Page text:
Dr. Carolyn Clancy: new hope for chronic disease management

| January 30, 2009

dr-carolyn-clancyChronic diseases such as heart failure,high blood pressure, arthritis and diabetes don’t generally go away—but they can be managed, writes Dr. Carolyn Clancy, director of the U.S. Agency for Healthcare Research and Quality in her latest column.

“If you or a loved one has a chronic condition,” she writes, “you know that managing it can be complicated. Getting a timely diagnosis and finding good, ongoing medical care are the first steps. What’s more challenging is managing your condition with the right medicines, diet, exercise and other lifestyle changes.”

New Hope for Chronic Disease Management

By Carolyn M. Clancy, M.D.

January 21, 2009

Reforming our health care system, including better prevention and treatment of chronic diseases, will get a lot of attention from the Obama administration and the Congress.

This makes a lot of sense. Chronic diseases are illnesses that don’t generally go away once you get them, and, in many cases, can’t be cured. They include diseases such as heart failure, high blood pressure, arthritis, diabetes and respiratory disease, and are among the most costly and common of all health conditions in the United States.

Seven of every 10 Americans who die each year, or more than 1.7 million people, die of a chronic disease, according to recent government data. Notably, many people have more than one chronic illness. For example, less than 10% of adults who have diabetes have this illness only.

A big portion of our Nation’s total health care spending goes toward chronic disease care. Nearly three of every four dollars spent on medicines for adults age 18 and older went to treat these conditions in 2005, data from my agency, the Agency for Healthcare Research and Quality (AHRQ), has shown.

If you or a loved one has a chronic condition, you know that managing it can be complicated. Getting a timely diagnosis and finding good, ongoing medical care are the first steps. What’s more challenging is managing your condition with the right medicines, diet, exercise and other lifestyle changes.

Why is managing a chronic condition difficult? Because it involves repeating many actions regularly when the benefits are not often obvious. They include:

  • Following a medicine routine, which may mean taking medicines at inconvenient times or that may have unpleasant side effects.
  • Making a major lifestyle change, such as quitting smoking, reducing alcohol consumption, or losing weight.
  • Taking action when symptoms indicate a problem, such as scheduling a doctor’s visit or lab test.
  • Checking symptoms regularly, even daily. For example, patients with diabetes should monitor their blood sugar level every day, but only 60 percent said they do this daily.

Some experts say our health care system should develop more programs that help people with chronic conditions manage their diseases better. These “self-management support” programs could give patients the skills to change their behavior and get healthier or keep their disease from getting worse.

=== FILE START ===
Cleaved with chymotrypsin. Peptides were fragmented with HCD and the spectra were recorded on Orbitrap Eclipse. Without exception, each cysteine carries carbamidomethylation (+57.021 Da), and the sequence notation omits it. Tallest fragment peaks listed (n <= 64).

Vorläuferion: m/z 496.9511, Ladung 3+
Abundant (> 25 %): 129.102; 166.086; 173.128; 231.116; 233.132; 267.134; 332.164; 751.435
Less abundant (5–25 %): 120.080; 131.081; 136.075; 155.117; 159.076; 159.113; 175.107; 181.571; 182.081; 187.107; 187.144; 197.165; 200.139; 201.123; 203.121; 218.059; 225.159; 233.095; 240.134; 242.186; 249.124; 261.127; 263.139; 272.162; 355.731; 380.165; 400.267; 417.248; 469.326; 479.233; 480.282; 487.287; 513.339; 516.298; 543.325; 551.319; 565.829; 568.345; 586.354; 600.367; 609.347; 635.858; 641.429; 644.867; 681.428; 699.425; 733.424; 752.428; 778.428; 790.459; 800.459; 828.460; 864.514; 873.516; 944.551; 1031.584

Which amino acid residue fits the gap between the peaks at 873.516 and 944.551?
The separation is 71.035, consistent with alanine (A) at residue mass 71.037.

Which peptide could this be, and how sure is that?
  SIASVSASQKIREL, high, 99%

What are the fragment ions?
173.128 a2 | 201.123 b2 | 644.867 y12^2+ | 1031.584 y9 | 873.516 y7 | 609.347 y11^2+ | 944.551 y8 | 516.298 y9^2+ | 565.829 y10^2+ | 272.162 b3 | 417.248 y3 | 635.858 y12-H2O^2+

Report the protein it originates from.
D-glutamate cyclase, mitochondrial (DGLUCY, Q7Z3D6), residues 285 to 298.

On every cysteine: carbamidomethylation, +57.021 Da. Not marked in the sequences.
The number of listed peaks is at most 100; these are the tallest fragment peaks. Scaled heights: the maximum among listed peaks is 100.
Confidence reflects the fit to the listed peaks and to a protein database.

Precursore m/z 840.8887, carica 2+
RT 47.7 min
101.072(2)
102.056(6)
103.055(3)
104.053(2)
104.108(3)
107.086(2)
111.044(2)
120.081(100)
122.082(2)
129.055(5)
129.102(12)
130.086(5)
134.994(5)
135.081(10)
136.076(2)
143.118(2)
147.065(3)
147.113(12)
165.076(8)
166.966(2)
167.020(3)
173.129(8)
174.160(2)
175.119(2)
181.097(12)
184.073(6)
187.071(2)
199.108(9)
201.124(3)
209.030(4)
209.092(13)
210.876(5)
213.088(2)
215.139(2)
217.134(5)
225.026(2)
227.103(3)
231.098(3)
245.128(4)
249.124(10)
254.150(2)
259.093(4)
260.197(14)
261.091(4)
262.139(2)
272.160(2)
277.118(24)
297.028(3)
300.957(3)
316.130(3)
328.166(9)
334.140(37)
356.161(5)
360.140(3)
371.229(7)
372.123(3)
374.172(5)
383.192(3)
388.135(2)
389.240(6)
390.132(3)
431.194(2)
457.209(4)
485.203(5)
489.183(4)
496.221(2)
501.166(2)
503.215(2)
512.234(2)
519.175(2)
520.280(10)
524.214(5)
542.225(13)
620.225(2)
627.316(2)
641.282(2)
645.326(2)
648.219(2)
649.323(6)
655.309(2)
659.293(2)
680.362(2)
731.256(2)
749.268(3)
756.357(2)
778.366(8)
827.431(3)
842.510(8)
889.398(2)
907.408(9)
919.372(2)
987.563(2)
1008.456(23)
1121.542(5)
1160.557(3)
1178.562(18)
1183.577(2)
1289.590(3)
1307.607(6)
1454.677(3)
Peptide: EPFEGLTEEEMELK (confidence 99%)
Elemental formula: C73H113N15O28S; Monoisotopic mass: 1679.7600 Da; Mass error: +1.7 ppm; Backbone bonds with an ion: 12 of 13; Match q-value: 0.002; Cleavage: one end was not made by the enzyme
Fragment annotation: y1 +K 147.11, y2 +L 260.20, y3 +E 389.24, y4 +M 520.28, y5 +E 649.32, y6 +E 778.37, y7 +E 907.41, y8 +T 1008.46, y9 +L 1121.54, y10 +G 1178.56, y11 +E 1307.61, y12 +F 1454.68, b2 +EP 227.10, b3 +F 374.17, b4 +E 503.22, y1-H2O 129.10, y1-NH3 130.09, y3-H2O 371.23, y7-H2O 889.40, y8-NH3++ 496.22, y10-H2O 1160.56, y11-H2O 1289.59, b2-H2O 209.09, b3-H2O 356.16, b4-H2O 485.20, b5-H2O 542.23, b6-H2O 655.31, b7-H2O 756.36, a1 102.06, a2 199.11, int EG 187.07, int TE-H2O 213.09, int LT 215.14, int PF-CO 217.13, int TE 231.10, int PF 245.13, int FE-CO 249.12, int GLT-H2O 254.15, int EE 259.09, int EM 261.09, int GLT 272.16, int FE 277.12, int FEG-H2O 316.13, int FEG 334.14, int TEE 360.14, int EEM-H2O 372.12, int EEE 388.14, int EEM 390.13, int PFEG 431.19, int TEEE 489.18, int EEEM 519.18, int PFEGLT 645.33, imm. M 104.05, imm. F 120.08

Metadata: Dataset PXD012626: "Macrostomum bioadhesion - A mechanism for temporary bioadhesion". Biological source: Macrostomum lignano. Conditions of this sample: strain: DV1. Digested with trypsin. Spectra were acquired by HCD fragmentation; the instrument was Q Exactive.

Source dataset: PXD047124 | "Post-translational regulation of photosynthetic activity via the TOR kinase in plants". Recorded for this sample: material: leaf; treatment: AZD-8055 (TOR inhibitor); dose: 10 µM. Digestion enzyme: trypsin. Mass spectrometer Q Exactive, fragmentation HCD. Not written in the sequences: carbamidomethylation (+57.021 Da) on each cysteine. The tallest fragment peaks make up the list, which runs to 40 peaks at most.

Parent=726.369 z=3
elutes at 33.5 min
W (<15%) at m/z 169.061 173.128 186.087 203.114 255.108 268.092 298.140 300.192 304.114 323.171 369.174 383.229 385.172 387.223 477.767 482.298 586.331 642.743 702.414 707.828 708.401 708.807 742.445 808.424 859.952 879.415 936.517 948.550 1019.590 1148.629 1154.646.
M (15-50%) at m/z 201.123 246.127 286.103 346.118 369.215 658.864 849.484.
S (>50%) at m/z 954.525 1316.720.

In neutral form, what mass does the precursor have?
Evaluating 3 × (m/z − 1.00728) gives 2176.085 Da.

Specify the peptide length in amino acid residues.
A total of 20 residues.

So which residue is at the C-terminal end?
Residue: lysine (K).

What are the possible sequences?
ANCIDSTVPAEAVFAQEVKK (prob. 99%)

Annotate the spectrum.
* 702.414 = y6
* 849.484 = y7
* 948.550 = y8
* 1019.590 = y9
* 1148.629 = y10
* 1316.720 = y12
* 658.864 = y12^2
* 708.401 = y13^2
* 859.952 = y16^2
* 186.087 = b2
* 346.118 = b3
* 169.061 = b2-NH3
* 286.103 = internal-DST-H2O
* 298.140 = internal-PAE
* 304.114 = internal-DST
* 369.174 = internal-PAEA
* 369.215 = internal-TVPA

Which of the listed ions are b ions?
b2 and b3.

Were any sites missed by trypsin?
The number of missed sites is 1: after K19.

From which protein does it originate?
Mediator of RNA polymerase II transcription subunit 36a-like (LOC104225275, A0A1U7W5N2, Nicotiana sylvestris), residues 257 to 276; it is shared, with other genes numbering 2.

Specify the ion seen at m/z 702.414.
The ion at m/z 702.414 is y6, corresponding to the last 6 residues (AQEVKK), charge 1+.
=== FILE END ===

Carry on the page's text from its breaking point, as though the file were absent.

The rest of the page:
Successful programs combine patient education and coaching interventions, according to a recent report from AHRQ. Coaches are care managers who are trained to work with specific patients, like people who want help with controlling their diabetes or asthma.

A team approach and talking to patients in person helped patients better manage their congestive heart failure, a new study  has found. Care teams and in-person conversations lowered the percentage of patient hospital readmissions by 2% per month.

Making better use of technology is another approach that holds promise for patients with chronic conditions. Studies my Agency funded have shown that computer systems can help save money and give better health results.

One project used a computer system to monitor patients with congestive heart failure. The system sent data, such as weight and blood pressure, from the patients’ homes to the hospital regularly. If the system detected major changes in a patient’s health, it sent a notice to the patient and the physician. Based on that information and a followup phone call to the patient, the doctor could decide if the patient needed to go to the hospital. Not only did this system help patients better manage their heart disease, but it also saved money because patients avoided unneeded hospital visits and medications.

As a physician, I know that chronic conditions can be challenging for patients to manage on their own. But I’m more optimistic that we are starting to see a trend toward working together and developing the tools to manage these diseases.

I’m Dr. Carolyn Clancy, and that’s my advice on how to navigate the health care system.

More Information

Centers for Disease Control and Prevention
Chronic Disease Prevention and Health Promotion:
Chronic Disease Overview


Agency for Healthcare Research and Quality 
The National Hospital Bill: Growth Trends and 2005 Update on the Most Expensive Conditions by Payer

Agency for Healthcare Research and Quality 
Patient Self-Management Support Programs: An Evaluation
Contract No. 282-00-0005


The Commonwealth Fund 
What Works in Chronic Care Management: The Case of Heart Failure 
http://www.commonwealthfund.org/publications/publications_show.htm?doc_id=773545&#doc773545 Exit Disclaimer

Current as of January 2009

Internet Citation:

New Hope for Chronic Disease Management. Navigating the Health Care System: Advice Columns from Dr. Carolyn Clancy, January 21, 2009. Agency for Healthcare Research and Quality, Rockville, MD. http://www.ahrq.gov/consumer/cc/cc012109.htm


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Category: Asthma, Dr. Clancy, Heart & Circulation, Lungs & Breathing, Senior Health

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